The workplace rules contrast with the state’s plan to fully reopen in less than two weeks and do away with virtually all mask and distancing requirements for vaccinated people.
Some opponents suggested that Gov. Gavin Newsom could use his emergency powers to further lift restrictions in the meantime.
More than three-dozen agribusiness opponents said in a letter before the vote that the revised rules would put Newsom “in the awkward position of needing to issue an executive order to correct recent actions taken by a Newsom Administration state agency.”
Other critics said lawsuits are certain to challenge the regulations.
Newsom, a Democrat, faces a likely recall election this fall largely driven by frustration over restrictions he ordered during the pandemic. He has made the state’s general June 15 reopening a cornerstone of his response.
He was noncommittal before the vote but noted that Cal/OSHA must apply its rules to a wide variety of businesses, including places like meatpacking facilities that were hit especially hard by the virus.
The Cal/OSHA regulations apply in almost every workplace in the state, including workers in offices, factories and retail. Its pandemic rules apply to all employees except those working from home or where a single employee does not have contact with others.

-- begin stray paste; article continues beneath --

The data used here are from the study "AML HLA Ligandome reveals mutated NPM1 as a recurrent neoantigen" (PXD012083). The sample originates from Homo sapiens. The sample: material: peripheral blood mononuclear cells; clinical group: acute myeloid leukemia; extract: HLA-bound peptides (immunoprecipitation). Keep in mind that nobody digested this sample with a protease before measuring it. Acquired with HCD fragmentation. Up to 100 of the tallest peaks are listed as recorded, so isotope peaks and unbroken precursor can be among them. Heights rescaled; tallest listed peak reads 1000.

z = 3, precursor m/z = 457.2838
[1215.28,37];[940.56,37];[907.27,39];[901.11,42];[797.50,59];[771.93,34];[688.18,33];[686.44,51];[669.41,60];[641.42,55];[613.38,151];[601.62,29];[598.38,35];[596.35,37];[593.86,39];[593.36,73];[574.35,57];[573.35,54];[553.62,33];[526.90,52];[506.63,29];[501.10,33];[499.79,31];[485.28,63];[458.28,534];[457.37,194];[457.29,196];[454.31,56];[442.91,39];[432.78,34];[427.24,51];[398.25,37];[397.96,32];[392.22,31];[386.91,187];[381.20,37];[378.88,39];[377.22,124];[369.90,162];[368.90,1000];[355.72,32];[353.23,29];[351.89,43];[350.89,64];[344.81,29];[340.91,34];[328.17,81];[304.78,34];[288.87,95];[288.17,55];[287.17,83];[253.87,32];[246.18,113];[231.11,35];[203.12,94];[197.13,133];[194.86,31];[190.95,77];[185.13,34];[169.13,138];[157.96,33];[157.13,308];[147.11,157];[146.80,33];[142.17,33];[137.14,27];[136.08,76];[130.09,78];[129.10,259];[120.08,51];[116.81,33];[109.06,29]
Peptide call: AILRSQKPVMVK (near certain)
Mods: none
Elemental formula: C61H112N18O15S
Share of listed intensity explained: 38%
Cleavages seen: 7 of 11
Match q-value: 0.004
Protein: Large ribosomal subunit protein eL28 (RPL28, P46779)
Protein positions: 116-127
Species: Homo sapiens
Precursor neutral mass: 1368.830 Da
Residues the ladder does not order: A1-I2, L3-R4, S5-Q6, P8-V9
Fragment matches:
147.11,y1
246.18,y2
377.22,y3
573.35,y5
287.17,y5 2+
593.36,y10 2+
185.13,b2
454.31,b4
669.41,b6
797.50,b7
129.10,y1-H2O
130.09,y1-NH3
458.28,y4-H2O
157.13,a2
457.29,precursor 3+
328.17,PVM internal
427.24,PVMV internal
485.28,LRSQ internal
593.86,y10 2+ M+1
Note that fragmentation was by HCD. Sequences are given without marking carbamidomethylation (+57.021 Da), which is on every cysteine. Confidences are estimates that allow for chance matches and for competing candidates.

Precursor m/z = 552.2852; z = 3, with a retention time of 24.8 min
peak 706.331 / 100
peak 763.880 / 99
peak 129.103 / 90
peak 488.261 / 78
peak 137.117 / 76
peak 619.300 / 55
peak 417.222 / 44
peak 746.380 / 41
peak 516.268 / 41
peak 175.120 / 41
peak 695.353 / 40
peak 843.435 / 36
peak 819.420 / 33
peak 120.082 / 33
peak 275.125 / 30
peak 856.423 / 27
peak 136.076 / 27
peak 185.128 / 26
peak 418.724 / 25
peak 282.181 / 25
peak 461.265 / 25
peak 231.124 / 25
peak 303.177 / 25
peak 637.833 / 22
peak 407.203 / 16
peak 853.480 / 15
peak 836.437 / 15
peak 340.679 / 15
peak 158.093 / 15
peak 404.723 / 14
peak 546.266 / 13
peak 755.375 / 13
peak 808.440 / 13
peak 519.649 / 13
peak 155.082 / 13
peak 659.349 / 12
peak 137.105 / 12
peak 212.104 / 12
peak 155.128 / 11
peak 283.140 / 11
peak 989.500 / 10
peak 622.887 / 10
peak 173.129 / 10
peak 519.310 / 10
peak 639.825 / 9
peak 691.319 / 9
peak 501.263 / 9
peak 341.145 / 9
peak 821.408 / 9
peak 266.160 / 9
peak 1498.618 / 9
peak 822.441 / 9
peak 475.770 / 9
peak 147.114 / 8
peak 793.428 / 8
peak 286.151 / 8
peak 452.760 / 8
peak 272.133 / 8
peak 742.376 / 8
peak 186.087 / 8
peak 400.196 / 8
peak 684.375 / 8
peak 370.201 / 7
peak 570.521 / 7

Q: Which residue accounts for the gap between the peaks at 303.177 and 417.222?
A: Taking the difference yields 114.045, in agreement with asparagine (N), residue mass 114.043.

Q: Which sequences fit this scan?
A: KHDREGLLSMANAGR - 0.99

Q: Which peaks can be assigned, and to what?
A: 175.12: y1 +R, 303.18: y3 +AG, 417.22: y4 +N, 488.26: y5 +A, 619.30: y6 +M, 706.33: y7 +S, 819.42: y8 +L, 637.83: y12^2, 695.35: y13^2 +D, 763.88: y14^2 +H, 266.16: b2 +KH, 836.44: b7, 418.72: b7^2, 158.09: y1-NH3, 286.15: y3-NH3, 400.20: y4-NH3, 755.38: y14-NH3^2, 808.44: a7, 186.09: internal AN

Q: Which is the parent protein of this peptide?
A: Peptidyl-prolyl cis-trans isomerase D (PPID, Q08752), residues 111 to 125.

“Cal/OSHA is out of step with the rest of the country,” Andrew Sommer said on behalf of the California Employers COVID-19 Prevention Coalition before the vote.
The workplace rules set up “an inconsistent standard” between the public and employees of private and government workplaces, the California Chamber of Commerce and more than five dozen other business organizations said in a letter to the board.
For instance, servers will have to remain masked while working but could go unmasked if they dine at the same location during their off hours, said Katie Hansen, senior legislative director for the California Restaurant Association.
Safety board staff member Eric Berg said the revised rules recognize key differences between employees and the public at large, including that employees have “longer cumulative exposures” in the workplace than with casual social contact.
The revised rules were supported by worker advocates and unions including those representing teamsters, machinists, utility workers, engineers, nurses and other health care workers, and school employees.
“The workplace is not the same as deciding to go to a dinner party or the gym or go to a movie,” said Maggie Robbins, occupational health specialist with Worksafe Inc., an Oakland-based worker advocacy group. “There’s a lot of work to be done before we have a substantially immune population where we can relax more of the controls.”
Associated Press writer Olga R. Rodriguez contributed from San Francisco.
Support our journalism.
Hyperlocal news is an essential force in our democracy, but it costs money to keep an organization like this one alive, and we can’t rely on advertiser support alone. That’s why we’re asking readers like you to support our independent, fact-based journalism. We know you like it—that’s why you’re here. Help us keep hyperlocal news alive in Long Beach.